One step at a time
Published 8:02 am Saturday, July 4, 2009
BRANCHVILLE—Lindsay Barnes will never forget the overwhelming feelings that engulfed her on Thanksgiving Day 2007.
On a whim after dinner, the 26-year-old mother of four decided to step on a scale.
“The scale said 367, and I almost fainted,” she recalled. “I was almost two times what I weighed when I married my husband.”
Barnes, who grew up in Sebrell and met her husband, André, at Southampton High School, thought immediately about their four very active girls — Andrea, 6; Layla, 5; Lillyanna, 3; and Annabelle, 2.
Being morbidly obese made it hard for her to play with the girls. Even walking up a few steps made her gasp for air.
“I realized I was holding my kids back from living their lives,” she said. “Once you realize that, it’s game on.”
The next day was Black Friday, so André agreed to go through the kitchen and get rid of everything that was not healthy or conducive to losing weight while she went shopping for the day.
“I came home and our cabinets and refrigerator were bare,” she said. “All of a sudden, our lives changed.”
Barnes was used to gorging on food and soda, drinking a 12-pack of Dr. Pepper a day and eating 10 tacos in one sitting.
“My calorie intake was ridiculous,” she said. “I just ate and ate and drank and drank and ate and drank some more.”
Barnes’ weight gain didn’t happen overnight, but it did pile on over a few short years.
Back-to-back pregnancies, her grandmother’s breast cancer diagnosis, her parents’ divorce, the stress of her husband deploying to Iraq with his Army unit and the loneliness that came with it overwhelmed the young mother.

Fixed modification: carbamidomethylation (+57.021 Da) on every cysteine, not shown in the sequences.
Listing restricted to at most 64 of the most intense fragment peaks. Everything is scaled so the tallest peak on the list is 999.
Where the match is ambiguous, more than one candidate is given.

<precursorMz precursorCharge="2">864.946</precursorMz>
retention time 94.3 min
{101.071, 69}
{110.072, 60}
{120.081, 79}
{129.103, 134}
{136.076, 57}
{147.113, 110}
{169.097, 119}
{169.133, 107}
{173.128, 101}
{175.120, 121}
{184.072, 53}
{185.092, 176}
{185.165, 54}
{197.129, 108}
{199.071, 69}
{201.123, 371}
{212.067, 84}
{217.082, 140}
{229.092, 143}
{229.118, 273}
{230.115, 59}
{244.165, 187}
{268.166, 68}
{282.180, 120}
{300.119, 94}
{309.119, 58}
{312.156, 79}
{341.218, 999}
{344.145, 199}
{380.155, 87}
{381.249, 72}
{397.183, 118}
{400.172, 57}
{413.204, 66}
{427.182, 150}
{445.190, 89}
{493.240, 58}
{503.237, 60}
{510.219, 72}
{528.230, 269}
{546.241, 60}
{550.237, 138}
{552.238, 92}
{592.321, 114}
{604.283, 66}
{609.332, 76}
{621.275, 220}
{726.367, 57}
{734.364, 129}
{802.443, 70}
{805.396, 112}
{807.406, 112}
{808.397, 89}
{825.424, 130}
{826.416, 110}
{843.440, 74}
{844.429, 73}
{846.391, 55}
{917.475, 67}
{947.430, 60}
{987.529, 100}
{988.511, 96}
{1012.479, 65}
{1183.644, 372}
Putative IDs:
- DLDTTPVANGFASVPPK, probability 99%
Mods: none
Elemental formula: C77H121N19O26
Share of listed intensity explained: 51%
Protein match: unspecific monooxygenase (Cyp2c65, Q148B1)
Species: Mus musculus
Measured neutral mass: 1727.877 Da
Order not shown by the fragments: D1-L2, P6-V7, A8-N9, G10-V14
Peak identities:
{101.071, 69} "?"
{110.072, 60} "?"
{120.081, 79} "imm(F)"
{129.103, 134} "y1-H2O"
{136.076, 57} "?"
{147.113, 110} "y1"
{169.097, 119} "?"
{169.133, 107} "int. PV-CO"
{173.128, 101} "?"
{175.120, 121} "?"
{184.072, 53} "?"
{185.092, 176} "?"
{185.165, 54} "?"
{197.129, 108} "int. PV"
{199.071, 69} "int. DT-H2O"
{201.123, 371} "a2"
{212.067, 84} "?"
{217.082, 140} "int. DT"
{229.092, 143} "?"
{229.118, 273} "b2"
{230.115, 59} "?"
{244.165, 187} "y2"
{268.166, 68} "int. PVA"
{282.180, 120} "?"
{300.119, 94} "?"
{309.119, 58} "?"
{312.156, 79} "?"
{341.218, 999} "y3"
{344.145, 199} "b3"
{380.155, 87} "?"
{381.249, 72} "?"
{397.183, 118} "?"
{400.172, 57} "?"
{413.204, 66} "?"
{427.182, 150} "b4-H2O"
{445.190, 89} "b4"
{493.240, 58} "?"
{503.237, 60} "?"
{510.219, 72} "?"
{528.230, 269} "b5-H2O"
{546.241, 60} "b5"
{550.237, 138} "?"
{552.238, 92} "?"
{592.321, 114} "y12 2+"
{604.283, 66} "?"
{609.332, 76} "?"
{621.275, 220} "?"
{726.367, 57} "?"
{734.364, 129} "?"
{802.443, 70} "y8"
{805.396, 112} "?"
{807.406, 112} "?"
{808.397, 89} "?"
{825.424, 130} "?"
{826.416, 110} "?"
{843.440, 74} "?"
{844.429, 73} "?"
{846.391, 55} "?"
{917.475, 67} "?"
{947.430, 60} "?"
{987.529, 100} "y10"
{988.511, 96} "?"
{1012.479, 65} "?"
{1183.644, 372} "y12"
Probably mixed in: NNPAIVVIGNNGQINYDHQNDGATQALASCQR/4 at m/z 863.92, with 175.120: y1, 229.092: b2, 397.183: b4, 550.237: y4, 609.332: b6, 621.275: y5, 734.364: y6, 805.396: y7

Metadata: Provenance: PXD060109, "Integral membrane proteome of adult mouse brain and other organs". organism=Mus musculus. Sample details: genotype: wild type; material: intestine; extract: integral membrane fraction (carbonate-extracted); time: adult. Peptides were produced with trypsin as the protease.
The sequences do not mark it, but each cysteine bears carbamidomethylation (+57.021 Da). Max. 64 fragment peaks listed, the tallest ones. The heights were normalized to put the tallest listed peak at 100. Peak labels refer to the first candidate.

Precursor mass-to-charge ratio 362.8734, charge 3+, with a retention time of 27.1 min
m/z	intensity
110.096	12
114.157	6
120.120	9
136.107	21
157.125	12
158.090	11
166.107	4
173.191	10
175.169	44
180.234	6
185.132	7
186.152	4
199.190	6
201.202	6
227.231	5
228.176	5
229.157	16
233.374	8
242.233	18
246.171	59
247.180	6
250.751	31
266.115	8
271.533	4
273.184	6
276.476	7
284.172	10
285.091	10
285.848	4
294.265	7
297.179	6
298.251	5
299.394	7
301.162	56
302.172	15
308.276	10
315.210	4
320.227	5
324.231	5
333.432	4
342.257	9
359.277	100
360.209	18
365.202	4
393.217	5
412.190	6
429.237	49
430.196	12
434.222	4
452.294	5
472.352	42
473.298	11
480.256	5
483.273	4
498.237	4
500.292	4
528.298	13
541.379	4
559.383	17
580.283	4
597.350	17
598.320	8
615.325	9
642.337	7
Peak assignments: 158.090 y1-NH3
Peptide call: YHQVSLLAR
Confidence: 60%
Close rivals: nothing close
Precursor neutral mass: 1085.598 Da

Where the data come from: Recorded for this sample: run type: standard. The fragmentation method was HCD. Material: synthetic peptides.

When he returned from war, there was even more depression to follow.
“We tried to pick up and resume a normal life, but war is a funny thing. He had changed. My husband likes to say that when you go over there that a certain part of your innocence is lost and you will never get that back.”
The two have bonded over her desire to get fit.
“He has been enormously supportive of me,” she said. “He always finds a unique way of letting me know that I’m enough.”
Overhauling her food was the first step. Then came physical fitness.
Trying to set an example for her daughter, Barnes signed up to run a 5-kilometer race in Emporia in April and then a mini-triathlon in Manassas in early June.
“I am going to do this for you,” she told Layla, who had been having problems in her physical education class. “If you get out there and try, you can do anything.”
The triathlon required her to swim 250 meters, bike four miles and run 1.4 miles.
“I went into it thinking I just need to finish, even if it means coming in last,” she said.
Barnes didn’t come in last. She finished 227th out of 260 runners.
She said the high from the event has become addictive.
“It’s a powerful, powerful thing,” she said.
Barnes has since signed up to do the three-day, 60-mile walk for breast cancer research to honor her grandmother.
“I want my races to mean something,” she said.
At 275 pounds now, Barnes still has a little ways to go before meeting her 190-pound goal.
“I don’t focus on what the scale says anymore,” she said. “I focus on being functionally fit.”